“I really think that one big perception issue around testing is that the feds have made it clear that state public health labs are not going to be the ones doing the bulk of testing, even when we would like to be,” Harris said. “They’ve made it very clear that we need to be augmenting the private capacity. That’s what we’re trying to do, and we’re trying to recruit people to do that.”
The state has been reaching out to private labs over the last few weeks, asking them to report their current level of capacity and how many tests they think they will actually be able to perform going forward. The numbers look good, at first glance, Harris said — maybe even enough to get to 50,000 tests per week pretty quickly.
“In theory, we have an idea that we could do what we need to do,” Harris said. But the practical reality is much different.
Testing supply shortages are still inhibiting more widespread availability of testing, Harris said.
“In some of the national news conferences, they say, there’s plenty of testing out there,” Harris said. “And that’s technically true if you add up all the available capacity in all the labs. There’s enough empty slots in the laboratory to handle millions of tests. But just practically speaking, it’s just not evenly distributed and not everybody has all the equipment they need to get that done.”
Labs have reported to the Alabama Department of Public Health that they are facing shortages of testing kits, reagents and other materials needed. A lab may be able to perform thousands of tests before reaching their capacity, but that does not mean they have the supplies they need to do so.
Jordan DeMoss, the vice president of Clinical Operations at UAB, and Dr. Rachael Lee, an epidemiologist at UAB, at a press conference Monday, echoed Harris’s comments about supply shortages affecting the availability of testing statewide and at UAB, where their lab has been able to expand testing in recent weeks.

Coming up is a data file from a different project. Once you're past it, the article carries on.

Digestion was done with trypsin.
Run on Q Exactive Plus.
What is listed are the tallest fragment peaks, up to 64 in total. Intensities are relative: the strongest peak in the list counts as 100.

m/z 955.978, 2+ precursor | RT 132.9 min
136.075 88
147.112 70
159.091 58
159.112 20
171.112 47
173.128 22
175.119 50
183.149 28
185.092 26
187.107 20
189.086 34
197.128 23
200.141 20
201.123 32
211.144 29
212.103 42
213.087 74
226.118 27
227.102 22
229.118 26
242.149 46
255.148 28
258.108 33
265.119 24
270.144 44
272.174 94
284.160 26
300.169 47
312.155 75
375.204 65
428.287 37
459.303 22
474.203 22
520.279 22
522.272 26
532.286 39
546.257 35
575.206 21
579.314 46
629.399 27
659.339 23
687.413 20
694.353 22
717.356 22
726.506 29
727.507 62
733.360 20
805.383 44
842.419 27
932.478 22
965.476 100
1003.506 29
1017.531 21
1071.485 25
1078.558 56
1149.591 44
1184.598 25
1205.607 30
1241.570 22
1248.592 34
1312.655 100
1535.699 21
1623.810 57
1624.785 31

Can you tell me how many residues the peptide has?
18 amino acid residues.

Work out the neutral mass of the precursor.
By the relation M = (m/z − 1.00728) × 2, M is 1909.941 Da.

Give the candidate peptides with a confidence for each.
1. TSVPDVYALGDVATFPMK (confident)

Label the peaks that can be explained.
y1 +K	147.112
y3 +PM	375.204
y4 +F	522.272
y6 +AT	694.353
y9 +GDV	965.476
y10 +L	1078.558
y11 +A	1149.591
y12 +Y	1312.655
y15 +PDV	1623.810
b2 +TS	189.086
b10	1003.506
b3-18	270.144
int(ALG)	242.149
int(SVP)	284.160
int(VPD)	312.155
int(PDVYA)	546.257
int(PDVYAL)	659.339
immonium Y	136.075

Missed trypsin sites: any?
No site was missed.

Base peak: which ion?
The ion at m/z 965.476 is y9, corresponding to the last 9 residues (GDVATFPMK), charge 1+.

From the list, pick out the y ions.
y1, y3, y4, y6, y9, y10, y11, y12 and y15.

“Jordan and his team, they’re constantly calling for more swabs and more reagents in order to test,” Lee said. “If we could test all patients regardless of their symptoms, we would. That’s what limits us the most.”
On top of supply issues, Harris said another aspect limiting the availability of testing is the geographical disparities of available testing. Reliance on commercial laboratories has made that a more difficult problem to fix.
“A lot of it is just the uneven distribution of testing around the state,” Harris said. “If you’re in Jefferson County, and you go to your doctor today, and you need a test, you can almost certainly get one. But if you’re in one of our many rural counties, that’s just not possible. … There’s just not the same availability if you’re in the Wiregrass or the Black Belt.”
The Department of Public Health is working to use community health centers and county health department offices to make up for the lack of testing in the Black Belt, the Wiregrass and other rural areas of the state.
“I think just about every clinic has done some testing, but most of them have a lot more capacity,” Harris said.